Bubble life is only okay for a while. It sneaks up on you, like many of the other issues that affect mental health, niggling away at confidence, patience and security. The denial of choice, the rigour of enforcement, the boredom, the loneliness, and the damned amount of time to think, to confuse and to overcomplicate, are threats to even the most self-assured. There is an almighty difference between not being able to do something and not being allowed to.
"I'm blessed to still be working," said Holder. "But something needs to be done to free things up a little for the players' mental health." He had two months in the bubble in England, then two days at home before leaving for the CPL in Trinidad, and then the IPL. "Some places are accepting families and some aren't. So it makes it harder to be away from your family and your loved ones."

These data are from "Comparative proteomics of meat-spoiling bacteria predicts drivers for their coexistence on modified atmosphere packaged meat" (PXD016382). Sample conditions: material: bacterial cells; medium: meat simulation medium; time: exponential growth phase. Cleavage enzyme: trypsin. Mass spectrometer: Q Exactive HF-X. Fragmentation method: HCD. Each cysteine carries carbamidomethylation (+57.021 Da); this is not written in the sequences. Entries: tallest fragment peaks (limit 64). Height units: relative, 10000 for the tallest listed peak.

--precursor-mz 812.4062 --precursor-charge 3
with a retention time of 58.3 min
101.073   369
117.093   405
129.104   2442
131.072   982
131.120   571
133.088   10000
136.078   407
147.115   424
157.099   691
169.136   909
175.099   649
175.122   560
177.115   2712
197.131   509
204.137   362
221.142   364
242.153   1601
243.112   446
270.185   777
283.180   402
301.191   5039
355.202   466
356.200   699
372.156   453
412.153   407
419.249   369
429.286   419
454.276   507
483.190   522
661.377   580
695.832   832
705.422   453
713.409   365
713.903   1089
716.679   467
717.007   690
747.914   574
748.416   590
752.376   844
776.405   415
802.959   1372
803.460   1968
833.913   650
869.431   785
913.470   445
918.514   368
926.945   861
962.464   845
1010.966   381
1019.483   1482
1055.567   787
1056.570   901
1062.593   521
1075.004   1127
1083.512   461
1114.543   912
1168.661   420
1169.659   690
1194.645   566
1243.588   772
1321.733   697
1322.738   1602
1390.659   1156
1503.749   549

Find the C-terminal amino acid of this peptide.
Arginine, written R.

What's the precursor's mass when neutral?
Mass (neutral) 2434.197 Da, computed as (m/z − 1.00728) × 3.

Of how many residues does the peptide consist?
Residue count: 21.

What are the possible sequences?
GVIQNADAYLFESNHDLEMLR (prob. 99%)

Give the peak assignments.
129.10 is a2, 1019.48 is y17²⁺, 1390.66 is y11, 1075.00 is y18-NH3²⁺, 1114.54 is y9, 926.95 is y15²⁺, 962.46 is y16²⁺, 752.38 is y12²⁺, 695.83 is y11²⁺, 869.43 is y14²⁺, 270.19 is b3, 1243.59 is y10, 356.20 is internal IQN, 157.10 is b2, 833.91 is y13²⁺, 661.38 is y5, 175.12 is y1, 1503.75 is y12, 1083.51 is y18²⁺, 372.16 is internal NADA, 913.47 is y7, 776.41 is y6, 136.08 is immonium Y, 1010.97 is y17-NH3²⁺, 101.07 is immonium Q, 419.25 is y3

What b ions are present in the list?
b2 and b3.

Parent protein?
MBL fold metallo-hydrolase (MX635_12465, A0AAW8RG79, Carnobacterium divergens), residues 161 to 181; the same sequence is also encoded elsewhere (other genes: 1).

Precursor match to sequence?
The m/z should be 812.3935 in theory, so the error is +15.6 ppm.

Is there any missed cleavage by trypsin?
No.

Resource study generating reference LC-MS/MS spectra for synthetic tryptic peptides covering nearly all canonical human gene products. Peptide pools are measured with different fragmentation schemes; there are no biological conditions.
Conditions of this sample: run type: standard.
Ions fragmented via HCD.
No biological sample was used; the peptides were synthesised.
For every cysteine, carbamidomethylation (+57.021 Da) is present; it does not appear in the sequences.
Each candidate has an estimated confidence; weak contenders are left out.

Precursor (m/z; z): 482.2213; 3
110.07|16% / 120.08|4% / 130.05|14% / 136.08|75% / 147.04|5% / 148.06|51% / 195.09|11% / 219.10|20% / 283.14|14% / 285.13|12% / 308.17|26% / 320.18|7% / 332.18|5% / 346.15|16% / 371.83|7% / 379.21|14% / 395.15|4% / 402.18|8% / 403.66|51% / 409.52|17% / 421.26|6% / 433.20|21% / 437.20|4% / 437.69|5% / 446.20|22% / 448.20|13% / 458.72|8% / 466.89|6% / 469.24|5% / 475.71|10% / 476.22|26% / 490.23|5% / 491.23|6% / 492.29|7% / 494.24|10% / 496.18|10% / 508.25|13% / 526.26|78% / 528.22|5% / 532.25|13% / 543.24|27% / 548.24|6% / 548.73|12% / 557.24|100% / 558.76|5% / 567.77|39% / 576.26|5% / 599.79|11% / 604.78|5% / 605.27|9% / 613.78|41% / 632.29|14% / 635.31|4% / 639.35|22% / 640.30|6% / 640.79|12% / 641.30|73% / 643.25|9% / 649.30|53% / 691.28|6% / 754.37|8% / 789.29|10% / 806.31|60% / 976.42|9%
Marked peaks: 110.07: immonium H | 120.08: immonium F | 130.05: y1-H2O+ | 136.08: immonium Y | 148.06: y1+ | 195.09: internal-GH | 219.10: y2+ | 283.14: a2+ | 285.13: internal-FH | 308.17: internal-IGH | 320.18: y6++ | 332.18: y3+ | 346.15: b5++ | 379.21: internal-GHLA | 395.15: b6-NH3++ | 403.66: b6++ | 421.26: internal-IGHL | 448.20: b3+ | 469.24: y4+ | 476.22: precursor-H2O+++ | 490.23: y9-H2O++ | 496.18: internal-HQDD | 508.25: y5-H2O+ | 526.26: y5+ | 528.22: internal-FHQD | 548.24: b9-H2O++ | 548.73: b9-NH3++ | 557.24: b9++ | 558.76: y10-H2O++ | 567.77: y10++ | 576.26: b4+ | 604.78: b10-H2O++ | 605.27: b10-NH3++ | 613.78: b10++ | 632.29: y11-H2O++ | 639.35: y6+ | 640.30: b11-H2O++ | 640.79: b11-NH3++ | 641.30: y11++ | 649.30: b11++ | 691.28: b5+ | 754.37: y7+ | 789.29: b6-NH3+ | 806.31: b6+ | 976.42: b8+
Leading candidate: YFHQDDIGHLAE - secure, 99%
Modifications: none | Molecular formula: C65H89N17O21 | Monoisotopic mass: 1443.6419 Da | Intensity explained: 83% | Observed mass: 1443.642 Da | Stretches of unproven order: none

In England in the past, the stiff upper lip transported throughout the Empire was used to put a brave face on things, however ghastly. The duty was to keep the flag flying: "Play up! Play up! and play the game," writes Sir Henry Newbolt in his poem "Vitai Lampada".
I was accepted onto the Hampshire playing staff in 1978, a time when 2nd XI players had to knock on the door of the 1st XI dressing room for entry to perform 12th-man duties such as delivering food and drinks and running baths. Injuries were treated with suspicion - as if a young enthusiast, eager to play first-class cricket, would fake a back problem! Bad shots were castigated, bad balls berated and poor fielding admonished without a thought for the nervous system or any understanding of circumstances and insecurity. The result was fear of failure, an enemy of the people.
Later, as captain, I suggested to the committee that one or two players might benefit from the help of a sports psychologist, an idea that was dismissed as "soft". By the time I retired in 1995, the power of the mind was better understood and its development seen as relevant in the improvement of sporting performance.


"Whether you think you can or you think you can't - you are right."
-- Henry Ford